Ancient road in Antioch | Photo: Valery Shanin/Shutterstock.com
At the end of 115 CE, Emperor Trajan travelled to Antioch, which he had chosen as his headquarters during an operational break in the Roman-Parth War. He was to devote this time to recuperation and overseeing the process of creating new provinces in Armenia and Mesopotamia. Unexpectedly, however, during this time, there was a massive earthquake.
According to Cassius Dio, the earth shook for several days and nights and there was no nation that would not suffer. The cataclysm was caused by the colliding tectonic plates: Arab and Eurasian. According to the researchers, the quake could have been 7, not more on the Richter scale. Antiochus and the surrounding area underwent enormous devastation; many people were buried under the ruins of the building, including consul Marcus Pedo Vergilianus.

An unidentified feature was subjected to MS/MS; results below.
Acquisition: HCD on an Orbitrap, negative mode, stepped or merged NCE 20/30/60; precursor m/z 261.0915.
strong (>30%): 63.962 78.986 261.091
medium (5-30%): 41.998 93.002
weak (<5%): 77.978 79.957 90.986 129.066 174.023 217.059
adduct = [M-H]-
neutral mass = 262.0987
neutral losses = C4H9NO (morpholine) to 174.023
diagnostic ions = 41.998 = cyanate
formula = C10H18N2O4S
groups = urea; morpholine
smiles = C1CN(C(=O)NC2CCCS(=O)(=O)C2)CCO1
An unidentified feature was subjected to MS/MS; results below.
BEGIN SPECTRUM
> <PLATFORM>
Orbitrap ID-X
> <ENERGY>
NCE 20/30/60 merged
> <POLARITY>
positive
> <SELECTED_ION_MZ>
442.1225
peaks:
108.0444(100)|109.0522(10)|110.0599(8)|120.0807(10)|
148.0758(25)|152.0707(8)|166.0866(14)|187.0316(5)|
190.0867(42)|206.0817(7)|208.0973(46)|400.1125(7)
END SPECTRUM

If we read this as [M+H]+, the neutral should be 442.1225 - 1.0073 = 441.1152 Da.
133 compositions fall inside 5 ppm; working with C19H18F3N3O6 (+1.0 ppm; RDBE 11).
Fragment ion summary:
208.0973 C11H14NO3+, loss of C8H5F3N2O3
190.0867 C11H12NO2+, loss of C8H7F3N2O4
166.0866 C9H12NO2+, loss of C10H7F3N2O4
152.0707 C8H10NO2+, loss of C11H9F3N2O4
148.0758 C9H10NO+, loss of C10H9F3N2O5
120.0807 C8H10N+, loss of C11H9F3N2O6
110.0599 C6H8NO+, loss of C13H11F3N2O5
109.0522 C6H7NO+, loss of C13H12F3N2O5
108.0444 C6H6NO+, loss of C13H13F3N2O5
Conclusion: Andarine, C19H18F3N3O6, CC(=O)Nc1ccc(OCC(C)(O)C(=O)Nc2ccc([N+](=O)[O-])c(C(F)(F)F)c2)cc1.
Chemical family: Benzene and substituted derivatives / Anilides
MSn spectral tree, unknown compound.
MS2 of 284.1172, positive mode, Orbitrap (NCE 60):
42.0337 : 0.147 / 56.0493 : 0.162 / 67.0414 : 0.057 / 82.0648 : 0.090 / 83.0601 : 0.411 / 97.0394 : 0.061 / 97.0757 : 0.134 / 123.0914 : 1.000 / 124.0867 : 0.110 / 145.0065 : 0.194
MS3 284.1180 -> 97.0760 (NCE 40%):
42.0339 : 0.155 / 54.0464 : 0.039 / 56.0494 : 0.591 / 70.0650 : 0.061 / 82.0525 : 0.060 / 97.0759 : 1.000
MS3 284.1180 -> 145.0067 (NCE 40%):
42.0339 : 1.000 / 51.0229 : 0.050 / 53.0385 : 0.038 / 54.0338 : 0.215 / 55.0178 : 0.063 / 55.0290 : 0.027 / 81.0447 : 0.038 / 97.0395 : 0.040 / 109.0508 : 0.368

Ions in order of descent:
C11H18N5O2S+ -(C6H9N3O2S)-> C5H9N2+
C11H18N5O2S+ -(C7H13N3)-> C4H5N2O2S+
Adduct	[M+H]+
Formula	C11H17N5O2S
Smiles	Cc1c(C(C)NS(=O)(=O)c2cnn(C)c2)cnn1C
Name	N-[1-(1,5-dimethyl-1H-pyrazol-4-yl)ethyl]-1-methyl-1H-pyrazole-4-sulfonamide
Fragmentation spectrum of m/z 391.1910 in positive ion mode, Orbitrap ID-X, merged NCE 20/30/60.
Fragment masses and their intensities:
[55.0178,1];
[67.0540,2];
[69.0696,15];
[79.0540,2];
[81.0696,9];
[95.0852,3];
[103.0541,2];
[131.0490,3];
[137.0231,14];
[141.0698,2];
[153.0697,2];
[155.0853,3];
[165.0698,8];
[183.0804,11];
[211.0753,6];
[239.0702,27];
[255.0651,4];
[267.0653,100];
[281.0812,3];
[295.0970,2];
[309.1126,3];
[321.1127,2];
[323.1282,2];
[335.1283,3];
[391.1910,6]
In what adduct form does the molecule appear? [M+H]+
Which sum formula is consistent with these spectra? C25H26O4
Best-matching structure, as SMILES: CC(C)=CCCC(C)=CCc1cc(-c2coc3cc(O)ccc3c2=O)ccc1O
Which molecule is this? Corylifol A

Luckily, Trajan escaped with minor wounds through the window in his room. To avoid the risk of being buried alive, the emperor along with his closest associates and family took refuge in the hippodrome arena, probably in a military tent, during the time of danger.